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It can be frustrating to watch yet another sea of African children being used as window dressing for some other charity drive to guilt-trip the public into diving into their pockets. However last night’s Channel 4’s Dispatches was troubling viewing even for the hardened second generation African immigrant like myself.
Return to Africa’s Witch Children was intriguing follow up to the BAFTA and multi-award winning Saving Africa’s Witch Children. The first programme was harrowing and powerful, it instigated a deluge of international outrage towards the treatment of vulnerable children in Nigeria’s Akwa Ibom State. So much so that the State Government was duly embarrassed into bringing forth a Child Rights Act, which enshrined children’s right to education and criminalising the practice of stigmatising children as a witch. This state law however was 5 years overdue, under the then President Olusegun Obasanjo the federal government in conjunction with UNICEF had passed the Child’s Rights Act 2003 and by 2007 only 15 of Nigeria’s 36 State governments had enacted the Federal law.
It was pleasing to witness the admirable work of CRARN and Stepping Stone Nigeria; especially seeing the director of CRARN Sam Ikpe-Itauma’s struggle not only to provide shelter for the 170 children at his centre but also living with the death threats and alleged attempts made on his life from the hostile church leaders that have physically challenged and intimidated his organisation and partners such as the Nigerian Humanist Movement.
The idea that anyone can be a witch and therefore be bringing bad luck or “curses” upon a community is neither new nor uniquely African. European history has documented the persecution of (mostly) women as witches as far back as 1400s with the infamous witch-hunts. The myth of children witches in Africa is a relatively new and was believed to have been popularised in African communities during 1990s. This was in conjunction however along with Pentecostal or “Charismatic” forms of Christianity and it has grown exponentially and affects across Africa, and even the Diaspora in Europe as shocking demonstrated with Victoria Climbié.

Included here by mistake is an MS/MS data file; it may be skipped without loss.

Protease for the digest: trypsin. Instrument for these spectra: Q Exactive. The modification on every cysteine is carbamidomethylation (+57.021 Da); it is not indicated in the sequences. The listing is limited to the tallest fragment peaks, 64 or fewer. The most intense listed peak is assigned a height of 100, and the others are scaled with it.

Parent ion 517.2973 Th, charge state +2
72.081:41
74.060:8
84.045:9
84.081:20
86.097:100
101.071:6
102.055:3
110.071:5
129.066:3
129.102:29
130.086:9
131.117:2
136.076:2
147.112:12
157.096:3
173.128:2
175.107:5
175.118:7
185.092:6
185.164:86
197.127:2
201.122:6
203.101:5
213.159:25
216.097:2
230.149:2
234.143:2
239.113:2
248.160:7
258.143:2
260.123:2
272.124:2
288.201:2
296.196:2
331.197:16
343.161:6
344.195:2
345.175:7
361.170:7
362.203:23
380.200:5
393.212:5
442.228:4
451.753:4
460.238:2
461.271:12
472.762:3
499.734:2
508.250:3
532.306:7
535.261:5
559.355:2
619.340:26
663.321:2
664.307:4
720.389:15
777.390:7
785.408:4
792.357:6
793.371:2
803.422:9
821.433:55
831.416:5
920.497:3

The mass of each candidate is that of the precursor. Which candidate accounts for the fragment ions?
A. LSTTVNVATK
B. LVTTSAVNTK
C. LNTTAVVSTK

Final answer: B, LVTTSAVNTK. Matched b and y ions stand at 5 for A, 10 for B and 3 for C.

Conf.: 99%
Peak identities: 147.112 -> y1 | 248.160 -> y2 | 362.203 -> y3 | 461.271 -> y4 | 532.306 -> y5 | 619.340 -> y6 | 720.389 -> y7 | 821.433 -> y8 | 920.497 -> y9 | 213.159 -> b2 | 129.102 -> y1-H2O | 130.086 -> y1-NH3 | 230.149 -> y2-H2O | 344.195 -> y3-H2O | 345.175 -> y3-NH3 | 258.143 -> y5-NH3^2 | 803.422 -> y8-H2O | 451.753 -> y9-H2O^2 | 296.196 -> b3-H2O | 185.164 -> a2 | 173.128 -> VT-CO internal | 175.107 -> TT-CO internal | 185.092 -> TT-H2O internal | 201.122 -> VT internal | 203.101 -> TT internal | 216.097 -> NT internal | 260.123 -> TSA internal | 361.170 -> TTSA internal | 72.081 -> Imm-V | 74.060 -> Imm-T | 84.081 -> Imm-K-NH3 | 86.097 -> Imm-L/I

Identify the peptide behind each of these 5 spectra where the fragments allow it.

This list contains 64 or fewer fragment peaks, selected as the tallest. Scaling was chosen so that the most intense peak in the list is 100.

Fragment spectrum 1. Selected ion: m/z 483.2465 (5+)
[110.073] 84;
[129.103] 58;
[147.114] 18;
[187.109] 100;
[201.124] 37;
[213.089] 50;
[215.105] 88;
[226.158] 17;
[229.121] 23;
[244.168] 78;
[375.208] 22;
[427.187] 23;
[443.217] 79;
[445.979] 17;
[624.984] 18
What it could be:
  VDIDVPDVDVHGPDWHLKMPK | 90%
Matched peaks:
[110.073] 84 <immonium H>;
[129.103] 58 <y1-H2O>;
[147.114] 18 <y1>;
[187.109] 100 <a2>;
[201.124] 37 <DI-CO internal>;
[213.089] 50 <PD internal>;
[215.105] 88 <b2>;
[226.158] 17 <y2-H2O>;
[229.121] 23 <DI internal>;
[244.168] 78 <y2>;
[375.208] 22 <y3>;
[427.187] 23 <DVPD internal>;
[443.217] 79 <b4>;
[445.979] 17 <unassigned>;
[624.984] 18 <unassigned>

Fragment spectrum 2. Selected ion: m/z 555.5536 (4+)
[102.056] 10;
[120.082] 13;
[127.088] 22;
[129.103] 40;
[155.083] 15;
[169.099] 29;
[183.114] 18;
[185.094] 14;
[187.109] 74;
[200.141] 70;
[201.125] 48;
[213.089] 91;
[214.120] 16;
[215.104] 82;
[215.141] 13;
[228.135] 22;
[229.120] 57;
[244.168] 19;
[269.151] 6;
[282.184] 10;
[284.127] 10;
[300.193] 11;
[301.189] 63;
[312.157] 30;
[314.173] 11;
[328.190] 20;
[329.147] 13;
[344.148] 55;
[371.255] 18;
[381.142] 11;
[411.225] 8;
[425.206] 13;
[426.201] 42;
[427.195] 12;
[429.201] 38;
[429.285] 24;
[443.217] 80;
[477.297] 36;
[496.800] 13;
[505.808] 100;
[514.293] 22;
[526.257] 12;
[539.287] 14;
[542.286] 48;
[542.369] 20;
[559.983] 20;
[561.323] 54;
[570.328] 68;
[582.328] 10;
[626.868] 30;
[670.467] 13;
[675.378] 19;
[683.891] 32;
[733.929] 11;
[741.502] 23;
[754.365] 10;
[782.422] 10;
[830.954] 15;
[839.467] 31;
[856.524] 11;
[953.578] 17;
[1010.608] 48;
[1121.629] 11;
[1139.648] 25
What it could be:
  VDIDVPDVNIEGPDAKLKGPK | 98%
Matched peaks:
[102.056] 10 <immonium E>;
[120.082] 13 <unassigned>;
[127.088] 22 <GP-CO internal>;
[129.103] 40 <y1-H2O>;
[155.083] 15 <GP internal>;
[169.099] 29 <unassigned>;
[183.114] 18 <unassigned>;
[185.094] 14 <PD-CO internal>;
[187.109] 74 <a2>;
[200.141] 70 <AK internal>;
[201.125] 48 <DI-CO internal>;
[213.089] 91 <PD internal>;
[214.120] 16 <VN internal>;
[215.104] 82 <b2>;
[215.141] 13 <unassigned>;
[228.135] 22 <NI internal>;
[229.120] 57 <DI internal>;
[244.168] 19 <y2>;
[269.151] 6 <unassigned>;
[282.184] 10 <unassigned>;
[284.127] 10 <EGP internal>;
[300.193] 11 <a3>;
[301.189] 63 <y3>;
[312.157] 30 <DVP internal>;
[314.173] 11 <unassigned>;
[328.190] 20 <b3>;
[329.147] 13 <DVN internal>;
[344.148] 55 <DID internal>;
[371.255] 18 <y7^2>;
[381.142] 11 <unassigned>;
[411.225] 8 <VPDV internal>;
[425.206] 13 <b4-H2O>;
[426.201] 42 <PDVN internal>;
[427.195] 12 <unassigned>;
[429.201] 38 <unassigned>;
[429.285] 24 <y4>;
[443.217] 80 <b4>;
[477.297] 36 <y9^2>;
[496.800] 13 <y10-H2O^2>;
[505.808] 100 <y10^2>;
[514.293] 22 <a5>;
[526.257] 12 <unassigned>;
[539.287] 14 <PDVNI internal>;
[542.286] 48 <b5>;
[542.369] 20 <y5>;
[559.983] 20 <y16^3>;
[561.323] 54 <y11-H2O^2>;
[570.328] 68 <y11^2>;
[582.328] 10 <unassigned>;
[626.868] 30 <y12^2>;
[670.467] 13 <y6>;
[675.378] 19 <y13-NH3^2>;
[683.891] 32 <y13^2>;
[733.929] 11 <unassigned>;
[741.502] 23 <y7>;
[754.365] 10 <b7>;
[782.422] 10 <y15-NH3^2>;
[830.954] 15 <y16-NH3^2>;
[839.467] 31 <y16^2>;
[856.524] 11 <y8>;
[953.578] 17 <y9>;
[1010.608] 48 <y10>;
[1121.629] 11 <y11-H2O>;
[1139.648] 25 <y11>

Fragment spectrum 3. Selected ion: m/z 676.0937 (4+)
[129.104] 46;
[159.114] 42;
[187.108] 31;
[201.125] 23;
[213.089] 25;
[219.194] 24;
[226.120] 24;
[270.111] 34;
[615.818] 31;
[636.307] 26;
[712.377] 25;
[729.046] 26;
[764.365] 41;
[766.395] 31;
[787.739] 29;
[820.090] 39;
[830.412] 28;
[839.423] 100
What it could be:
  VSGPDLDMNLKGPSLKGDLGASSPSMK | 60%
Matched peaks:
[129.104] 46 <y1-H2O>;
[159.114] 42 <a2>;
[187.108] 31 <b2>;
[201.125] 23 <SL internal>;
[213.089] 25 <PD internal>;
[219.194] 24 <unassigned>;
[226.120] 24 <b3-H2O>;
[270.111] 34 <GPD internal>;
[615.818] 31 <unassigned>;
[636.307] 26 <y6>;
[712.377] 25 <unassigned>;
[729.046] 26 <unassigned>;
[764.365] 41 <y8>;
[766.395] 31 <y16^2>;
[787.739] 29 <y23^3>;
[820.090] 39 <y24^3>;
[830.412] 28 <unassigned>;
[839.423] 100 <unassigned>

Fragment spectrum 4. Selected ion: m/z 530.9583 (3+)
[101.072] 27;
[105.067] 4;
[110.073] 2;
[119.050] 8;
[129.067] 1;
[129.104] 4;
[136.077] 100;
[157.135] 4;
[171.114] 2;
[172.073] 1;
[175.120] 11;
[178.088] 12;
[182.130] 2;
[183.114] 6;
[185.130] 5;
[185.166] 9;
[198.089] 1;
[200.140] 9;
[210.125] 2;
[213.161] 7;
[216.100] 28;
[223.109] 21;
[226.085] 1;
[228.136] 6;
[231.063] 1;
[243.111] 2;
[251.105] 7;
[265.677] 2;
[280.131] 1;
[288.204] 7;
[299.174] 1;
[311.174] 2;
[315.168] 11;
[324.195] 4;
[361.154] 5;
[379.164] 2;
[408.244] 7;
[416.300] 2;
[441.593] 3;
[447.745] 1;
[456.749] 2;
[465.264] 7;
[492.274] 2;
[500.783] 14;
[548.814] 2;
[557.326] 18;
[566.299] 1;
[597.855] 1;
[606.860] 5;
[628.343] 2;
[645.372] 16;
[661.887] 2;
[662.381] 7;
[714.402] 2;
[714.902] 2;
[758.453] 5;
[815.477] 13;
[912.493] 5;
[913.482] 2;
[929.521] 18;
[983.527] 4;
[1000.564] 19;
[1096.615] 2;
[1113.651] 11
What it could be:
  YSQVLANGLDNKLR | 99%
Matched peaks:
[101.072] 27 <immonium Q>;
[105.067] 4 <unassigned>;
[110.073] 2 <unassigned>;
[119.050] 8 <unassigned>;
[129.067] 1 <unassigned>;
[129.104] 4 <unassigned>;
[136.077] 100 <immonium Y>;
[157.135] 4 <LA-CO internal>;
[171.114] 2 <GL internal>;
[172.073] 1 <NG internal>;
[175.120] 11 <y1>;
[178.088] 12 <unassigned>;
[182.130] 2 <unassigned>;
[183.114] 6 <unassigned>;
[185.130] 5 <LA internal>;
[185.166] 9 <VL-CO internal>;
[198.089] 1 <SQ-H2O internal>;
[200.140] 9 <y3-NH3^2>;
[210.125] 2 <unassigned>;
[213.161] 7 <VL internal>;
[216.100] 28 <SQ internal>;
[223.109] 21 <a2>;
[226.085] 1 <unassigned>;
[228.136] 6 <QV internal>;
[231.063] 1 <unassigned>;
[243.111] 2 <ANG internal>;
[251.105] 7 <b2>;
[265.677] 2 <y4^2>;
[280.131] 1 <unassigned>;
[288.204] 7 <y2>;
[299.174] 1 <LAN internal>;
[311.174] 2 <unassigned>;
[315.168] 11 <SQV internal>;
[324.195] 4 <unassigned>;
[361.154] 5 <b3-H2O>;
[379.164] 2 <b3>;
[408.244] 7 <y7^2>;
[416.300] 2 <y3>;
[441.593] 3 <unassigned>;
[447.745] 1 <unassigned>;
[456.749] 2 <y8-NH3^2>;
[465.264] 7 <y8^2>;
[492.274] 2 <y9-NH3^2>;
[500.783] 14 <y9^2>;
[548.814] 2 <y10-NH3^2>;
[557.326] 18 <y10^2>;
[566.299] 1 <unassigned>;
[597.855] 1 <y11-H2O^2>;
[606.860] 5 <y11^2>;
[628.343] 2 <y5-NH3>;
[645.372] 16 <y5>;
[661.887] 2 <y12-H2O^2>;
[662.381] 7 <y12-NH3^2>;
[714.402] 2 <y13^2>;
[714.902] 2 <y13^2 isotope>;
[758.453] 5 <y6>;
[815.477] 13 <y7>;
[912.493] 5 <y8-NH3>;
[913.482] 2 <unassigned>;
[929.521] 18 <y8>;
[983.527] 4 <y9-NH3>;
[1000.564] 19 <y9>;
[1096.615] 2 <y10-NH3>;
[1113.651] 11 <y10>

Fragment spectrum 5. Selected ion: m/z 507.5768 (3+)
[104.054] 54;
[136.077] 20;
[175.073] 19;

Undoubtedly these myths fester in the bog of ignorance and poverty that many Africans face, in situations not dissimilar to their 15th Century European counterparts, but it is not only poverty but also the predatory nature of “Christian” preachers and “prophets” that claim that they can deliver these children through abusive measures. Also bearing responsibility are the Nollywood movies that use the spiritualist themes not as tales of fiction but as propaganda portraying “true stories” of cautionary value. The fight of myth busting and the cultural purging of these attitudes are needed but also the fight for ending poverty is required as these children are not only the victims of superstition but of illiteracy and economic underdevelopment.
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